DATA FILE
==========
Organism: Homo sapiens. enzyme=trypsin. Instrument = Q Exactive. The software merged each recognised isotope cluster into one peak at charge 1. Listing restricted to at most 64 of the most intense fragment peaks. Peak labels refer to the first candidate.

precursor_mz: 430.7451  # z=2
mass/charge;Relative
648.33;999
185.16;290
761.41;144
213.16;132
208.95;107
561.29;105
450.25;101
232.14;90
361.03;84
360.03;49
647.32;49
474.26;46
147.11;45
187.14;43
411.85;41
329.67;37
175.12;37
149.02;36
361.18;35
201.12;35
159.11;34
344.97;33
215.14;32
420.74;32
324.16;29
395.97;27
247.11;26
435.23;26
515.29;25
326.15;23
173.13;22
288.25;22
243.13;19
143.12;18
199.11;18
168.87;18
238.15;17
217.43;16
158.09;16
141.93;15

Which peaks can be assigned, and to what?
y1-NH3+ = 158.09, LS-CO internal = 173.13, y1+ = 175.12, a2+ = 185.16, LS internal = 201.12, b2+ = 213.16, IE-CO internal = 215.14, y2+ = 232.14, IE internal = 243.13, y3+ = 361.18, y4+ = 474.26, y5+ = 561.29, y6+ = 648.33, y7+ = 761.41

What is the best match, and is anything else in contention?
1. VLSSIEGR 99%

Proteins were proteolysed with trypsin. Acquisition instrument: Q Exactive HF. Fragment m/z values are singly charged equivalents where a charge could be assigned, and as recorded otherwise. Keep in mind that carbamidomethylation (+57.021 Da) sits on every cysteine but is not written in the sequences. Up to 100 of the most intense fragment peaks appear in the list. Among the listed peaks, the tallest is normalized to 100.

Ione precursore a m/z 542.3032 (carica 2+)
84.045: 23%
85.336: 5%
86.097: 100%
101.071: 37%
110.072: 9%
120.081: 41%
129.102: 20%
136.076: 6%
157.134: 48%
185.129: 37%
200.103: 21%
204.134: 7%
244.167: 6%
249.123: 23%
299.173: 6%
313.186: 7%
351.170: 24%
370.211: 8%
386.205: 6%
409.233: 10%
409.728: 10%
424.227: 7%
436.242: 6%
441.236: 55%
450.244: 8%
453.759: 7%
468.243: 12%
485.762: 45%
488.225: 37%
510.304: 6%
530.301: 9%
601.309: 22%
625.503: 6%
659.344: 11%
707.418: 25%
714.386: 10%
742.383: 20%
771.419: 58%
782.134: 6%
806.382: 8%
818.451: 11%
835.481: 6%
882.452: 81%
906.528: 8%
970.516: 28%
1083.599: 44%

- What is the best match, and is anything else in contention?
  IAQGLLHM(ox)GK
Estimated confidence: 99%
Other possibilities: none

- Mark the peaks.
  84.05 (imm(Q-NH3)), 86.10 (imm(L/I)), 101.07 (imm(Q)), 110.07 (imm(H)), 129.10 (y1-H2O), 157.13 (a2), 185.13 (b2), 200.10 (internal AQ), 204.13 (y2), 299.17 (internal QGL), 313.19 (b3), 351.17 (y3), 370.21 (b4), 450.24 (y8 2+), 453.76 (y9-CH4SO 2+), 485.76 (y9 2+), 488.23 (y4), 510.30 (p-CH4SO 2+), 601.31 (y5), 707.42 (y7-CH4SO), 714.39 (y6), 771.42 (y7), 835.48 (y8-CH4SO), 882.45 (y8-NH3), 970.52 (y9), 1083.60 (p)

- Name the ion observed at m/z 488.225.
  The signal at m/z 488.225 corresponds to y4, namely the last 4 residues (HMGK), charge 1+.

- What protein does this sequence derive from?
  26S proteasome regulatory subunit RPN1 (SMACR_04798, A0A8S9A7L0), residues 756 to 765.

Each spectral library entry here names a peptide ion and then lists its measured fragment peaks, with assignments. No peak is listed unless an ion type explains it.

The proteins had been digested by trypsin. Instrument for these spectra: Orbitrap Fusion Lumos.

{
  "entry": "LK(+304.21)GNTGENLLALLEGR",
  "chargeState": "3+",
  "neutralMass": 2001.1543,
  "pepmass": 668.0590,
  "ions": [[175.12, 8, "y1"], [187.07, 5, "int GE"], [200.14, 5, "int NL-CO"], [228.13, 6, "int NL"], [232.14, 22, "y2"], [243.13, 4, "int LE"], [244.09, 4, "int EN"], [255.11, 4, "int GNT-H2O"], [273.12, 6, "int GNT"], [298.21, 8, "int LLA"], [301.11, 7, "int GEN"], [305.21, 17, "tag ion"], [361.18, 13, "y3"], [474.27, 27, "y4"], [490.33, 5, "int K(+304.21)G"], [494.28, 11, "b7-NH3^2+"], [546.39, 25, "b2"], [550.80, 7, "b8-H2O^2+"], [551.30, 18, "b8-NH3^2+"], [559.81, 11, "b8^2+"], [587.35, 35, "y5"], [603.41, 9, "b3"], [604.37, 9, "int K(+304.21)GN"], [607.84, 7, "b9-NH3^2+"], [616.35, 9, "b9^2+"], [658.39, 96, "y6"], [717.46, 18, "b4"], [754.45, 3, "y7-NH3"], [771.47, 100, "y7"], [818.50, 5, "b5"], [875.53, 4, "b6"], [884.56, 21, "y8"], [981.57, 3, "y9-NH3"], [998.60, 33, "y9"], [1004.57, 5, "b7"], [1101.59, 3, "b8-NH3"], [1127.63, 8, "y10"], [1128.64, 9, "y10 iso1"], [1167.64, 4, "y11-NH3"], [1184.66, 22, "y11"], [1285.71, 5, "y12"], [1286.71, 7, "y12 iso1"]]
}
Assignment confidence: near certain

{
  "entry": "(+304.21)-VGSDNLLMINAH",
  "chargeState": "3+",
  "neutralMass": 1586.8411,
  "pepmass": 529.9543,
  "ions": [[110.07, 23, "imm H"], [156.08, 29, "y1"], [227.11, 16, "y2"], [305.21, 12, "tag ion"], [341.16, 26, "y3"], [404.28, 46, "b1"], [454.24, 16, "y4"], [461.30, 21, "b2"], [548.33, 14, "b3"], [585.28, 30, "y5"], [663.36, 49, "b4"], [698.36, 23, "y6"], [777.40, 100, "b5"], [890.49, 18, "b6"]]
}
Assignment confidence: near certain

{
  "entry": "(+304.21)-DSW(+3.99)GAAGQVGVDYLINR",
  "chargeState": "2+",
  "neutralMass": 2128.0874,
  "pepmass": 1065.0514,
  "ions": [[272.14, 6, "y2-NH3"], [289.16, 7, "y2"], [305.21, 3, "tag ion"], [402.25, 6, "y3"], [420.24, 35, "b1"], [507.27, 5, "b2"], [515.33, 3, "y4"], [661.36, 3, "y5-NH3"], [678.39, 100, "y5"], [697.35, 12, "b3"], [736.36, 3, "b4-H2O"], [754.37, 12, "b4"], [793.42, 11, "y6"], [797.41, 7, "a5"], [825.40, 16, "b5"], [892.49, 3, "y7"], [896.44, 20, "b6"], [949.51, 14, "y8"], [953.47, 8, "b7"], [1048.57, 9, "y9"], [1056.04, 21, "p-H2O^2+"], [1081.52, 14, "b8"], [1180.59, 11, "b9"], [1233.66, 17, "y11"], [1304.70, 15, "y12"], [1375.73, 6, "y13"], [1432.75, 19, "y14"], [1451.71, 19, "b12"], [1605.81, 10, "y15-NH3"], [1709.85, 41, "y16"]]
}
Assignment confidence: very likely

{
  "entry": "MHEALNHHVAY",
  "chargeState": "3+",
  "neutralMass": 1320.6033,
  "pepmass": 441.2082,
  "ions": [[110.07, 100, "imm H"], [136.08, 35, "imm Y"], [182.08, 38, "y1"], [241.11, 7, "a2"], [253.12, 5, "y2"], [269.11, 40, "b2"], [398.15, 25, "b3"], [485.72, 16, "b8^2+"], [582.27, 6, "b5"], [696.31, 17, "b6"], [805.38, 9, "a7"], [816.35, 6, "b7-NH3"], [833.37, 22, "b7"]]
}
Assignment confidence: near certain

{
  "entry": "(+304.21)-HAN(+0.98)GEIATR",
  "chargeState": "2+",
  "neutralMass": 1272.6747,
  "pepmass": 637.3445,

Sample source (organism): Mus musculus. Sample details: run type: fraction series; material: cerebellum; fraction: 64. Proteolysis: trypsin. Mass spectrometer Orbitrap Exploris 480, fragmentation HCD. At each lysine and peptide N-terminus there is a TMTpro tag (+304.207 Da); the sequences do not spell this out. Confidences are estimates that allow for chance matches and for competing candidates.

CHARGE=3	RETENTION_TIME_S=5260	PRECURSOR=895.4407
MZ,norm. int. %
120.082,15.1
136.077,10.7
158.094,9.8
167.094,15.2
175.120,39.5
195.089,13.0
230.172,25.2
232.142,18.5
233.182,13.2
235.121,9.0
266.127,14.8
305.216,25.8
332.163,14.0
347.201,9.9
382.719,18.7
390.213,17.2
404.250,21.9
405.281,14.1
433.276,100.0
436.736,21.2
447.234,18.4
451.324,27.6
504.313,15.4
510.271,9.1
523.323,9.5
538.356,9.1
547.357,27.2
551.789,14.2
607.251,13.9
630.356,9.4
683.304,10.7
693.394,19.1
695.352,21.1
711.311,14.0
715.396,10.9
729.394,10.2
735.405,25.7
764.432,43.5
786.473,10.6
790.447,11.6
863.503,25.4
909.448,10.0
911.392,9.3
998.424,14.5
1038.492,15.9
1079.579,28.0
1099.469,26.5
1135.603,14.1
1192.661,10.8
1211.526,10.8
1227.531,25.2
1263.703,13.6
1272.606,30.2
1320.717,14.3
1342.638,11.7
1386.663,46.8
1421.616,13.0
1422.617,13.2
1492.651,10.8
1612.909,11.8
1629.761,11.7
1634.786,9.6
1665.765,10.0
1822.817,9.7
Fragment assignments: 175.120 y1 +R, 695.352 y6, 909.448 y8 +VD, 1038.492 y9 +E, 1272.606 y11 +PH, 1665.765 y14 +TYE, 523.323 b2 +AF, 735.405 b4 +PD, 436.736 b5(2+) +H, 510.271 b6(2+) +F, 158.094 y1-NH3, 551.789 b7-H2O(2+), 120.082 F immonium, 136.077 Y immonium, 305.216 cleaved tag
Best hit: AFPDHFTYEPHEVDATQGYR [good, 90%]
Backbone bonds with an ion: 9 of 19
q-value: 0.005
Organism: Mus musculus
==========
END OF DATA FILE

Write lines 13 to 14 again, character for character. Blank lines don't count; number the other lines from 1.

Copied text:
360.03;49
647.32;49